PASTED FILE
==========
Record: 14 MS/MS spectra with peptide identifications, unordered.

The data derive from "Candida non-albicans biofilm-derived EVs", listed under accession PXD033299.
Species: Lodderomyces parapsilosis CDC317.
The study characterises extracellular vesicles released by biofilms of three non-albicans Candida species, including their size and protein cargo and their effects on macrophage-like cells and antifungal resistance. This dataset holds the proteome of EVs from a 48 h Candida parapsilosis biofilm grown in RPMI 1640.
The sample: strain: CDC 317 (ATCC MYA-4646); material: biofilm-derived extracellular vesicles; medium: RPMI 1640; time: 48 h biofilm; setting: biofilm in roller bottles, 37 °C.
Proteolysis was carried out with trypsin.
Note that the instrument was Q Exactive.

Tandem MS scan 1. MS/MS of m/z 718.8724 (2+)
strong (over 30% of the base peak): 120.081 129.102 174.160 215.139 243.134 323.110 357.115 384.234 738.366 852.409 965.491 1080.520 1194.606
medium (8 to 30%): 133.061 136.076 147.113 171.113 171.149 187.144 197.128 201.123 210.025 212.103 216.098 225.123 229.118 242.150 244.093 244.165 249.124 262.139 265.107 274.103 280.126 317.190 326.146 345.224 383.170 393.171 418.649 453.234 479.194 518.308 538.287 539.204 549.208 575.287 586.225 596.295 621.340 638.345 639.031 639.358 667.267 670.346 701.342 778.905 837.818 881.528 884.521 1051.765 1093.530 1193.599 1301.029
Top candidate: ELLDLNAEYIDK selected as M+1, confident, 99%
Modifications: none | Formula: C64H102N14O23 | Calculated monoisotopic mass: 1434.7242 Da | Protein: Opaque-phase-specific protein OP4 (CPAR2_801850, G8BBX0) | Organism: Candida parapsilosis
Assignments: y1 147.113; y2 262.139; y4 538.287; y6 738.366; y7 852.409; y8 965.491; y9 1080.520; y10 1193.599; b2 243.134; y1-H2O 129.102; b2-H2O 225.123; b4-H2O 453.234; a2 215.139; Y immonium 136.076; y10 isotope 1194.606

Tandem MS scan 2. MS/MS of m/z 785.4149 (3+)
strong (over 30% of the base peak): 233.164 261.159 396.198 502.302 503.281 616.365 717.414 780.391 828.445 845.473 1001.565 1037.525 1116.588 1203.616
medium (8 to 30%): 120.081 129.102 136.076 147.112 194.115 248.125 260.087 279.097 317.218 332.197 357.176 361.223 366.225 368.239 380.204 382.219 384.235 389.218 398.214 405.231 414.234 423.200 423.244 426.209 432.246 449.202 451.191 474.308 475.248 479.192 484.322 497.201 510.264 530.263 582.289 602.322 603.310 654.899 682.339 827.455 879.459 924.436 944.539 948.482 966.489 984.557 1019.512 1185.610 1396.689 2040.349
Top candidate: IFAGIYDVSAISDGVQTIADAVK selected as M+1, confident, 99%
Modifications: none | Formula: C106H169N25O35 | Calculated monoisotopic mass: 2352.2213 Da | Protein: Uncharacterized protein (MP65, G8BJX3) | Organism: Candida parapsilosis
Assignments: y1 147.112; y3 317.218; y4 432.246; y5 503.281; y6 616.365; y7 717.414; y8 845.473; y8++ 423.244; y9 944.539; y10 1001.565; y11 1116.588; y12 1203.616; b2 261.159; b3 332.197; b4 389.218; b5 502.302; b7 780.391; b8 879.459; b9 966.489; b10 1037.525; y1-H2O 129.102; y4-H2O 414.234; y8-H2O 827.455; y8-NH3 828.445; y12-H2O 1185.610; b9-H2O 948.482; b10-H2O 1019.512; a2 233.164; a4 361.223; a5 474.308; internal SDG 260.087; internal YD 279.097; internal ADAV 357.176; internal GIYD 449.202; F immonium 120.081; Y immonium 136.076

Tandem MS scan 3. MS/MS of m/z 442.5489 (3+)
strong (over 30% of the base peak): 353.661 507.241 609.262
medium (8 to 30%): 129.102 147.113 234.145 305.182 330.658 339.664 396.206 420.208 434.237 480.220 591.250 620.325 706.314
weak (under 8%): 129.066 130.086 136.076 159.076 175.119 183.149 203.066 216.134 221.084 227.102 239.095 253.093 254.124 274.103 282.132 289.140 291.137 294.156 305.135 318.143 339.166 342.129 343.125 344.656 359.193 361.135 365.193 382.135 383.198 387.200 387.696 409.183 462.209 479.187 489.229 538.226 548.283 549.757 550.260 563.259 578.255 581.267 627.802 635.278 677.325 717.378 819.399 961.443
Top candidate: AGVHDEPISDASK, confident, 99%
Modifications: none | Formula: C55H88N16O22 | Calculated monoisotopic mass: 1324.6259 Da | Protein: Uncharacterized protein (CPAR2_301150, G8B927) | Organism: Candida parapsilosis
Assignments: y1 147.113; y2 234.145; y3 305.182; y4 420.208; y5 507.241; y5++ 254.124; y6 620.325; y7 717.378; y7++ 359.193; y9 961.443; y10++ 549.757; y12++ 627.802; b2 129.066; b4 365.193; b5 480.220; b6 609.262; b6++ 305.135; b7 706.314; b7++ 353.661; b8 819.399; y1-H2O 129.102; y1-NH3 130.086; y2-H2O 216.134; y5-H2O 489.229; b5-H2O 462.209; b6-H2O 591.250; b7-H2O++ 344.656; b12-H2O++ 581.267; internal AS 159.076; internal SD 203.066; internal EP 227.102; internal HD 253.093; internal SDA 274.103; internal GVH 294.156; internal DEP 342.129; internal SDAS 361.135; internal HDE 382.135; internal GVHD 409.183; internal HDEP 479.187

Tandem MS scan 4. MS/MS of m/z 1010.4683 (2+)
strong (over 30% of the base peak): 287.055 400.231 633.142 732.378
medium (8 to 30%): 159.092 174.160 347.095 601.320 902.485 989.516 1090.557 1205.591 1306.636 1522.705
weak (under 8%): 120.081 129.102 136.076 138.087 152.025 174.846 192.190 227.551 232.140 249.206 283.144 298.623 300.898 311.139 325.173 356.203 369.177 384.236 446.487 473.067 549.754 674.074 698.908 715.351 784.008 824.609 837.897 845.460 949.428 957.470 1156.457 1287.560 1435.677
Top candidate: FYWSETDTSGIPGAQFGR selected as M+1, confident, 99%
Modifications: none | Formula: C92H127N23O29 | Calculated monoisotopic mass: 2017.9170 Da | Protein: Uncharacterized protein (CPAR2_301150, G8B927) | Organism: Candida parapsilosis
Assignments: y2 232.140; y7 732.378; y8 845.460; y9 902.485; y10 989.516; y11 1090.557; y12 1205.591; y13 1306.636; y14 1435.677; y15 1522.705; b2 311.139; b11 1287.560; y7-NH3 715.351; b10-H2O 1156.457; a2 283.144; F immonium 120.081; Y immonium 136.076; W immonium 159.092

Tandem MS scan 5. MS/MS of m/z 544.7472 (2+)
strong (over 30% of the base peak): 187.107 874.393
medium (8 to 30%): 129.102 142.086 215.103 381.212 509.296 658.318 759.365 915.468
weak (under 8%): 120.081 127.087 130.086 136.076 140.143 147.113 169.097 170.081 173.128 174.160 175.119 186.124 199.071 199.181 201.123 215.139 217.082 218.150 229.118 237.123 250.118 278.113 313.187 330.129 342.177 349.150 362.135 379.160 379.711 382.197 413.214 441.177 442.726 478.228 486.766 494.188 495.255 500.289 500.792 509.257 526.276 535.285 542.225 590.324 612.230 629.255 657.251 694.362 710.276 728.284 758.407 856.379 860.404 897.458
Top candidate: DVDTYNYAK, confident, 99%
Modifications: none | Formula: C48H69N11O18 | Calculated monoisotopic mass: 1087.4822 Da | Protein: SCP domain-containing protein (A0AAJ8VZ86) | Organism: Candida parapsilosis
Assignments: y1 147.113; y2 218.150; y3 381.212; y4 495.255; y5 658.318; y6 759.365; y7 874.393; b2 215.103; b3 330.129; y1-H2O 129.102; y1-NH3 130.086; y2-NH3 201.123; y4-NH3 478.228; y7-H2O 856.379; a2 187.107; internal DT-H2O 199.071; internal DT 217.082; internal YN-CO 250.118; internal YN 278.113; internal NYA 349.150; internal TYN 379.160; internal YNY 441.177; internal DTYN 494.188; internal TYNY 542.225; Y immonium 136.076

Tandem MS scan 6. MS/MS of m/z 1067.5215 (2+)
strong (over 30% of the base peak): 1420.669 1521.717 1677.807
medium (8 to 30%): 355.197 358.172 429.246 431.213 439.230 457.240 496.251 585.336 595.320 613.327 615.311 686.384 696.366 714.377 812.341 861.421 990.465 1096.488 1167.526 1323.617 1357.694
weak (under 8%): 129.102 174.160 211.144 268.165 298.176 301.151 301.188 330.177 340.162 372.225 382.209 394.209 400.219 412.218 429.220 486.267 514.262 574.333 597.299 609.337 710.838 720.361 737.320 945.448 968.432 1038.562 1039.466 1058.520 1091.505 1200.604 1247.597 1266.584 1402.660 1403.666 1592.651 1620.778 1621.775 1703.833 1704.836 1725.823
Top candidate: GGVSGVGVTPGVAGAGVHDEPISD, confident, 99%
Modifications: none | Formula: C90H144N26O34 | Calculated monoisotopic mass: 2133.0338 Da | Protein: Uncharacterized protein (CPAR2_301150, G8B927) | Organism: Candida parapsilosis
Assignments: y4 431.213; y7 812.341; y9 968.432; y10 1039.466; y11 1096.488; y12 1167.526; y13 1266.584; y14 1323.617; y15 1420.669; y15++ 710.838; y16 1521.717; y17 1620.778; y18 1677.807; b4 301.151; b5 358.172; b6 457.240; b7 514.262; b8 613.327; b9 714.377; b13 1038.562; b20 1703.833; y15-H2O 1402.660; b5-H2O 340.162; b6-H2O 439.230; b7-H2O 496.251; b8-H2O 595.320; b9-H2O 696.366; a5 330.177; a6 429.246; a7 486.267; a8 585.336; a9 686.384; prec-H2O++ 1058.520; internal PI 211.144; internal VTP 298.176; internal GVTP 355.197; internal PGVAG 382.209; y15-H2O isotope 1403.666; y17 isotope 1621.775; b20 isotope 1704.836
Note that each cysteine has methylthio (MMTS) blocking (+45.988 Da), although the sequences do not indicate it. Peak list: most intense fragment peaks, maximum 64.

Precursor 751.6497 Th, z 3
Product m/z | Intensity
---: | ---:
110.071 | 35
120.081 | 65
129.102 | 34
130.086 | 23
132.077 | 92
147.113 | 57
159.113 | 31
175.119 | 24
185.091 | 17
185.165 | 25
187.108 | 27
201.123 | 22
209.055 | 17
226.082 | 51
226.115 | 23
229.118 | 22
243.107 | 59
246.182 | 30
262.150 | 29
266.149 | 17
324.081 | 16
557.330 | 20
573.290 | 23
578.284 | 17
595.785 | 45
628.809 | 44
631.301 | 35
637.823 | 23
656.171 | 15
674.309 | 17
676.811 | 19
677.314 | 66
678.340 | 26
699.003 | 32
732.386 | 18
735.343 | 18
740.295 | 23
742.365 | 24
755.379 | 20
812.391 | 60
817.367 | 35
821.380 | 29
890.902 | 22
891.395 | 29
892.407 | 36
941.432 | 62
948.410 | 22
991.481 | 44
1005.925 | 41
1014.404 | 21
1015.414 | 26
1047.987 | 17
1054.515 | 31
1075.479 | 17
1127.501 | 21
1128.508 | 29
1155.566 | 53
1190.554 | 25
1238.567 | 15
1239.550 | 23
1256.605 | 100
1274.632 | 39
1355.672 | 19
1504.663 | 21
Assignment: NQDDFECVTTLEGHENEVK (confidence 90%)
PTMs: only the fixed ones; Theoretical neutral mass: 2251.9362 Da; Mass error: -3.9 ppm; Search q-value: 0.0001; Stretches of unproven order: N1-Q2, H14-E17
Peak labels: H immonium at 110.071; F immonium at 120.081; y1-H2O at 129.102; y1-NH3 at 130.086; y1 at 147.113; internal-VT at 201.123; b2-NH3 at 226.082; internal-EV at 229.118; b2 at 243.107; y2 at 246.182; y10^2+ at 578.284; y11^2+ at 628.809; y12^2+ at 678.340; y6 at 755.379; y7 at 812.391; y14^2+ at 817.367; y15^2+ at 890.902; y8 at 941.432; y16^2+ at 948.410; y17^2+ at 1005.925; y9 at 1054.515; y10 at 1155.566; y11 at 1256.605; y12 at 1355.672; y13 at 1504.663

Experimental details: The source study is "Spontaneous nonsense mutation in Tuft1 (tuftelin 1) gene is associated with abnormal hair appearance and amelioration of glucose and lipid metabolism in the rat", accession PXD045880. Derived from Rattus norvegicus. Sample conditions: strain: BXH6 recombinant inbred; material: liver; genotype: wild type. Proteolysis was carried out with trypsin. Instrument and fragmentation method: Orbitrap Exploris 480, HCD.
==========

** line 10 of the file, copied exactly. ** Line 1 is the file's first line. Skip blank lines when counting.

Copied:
medium (8 to 30%): 133.061 136.076 147.113 171.113 171.149 187.144 197.128 201.123 210.025 212.103 216.098 225.123 229.118 242.150 244.093 244.165 249.124 262.139 265.107 274.103 280.126 317.190 326.146 345.224 383.170 393.171 418.649 453.234 479.194 518.308 538.287 539.204 549.208 575.287 586.225 596.295 621.340 638.345 639.031 639.358 667.267 670.346 701.342 778.905 837.818 881.528 884.521 1051.765 1093.530 1193.599 1301.029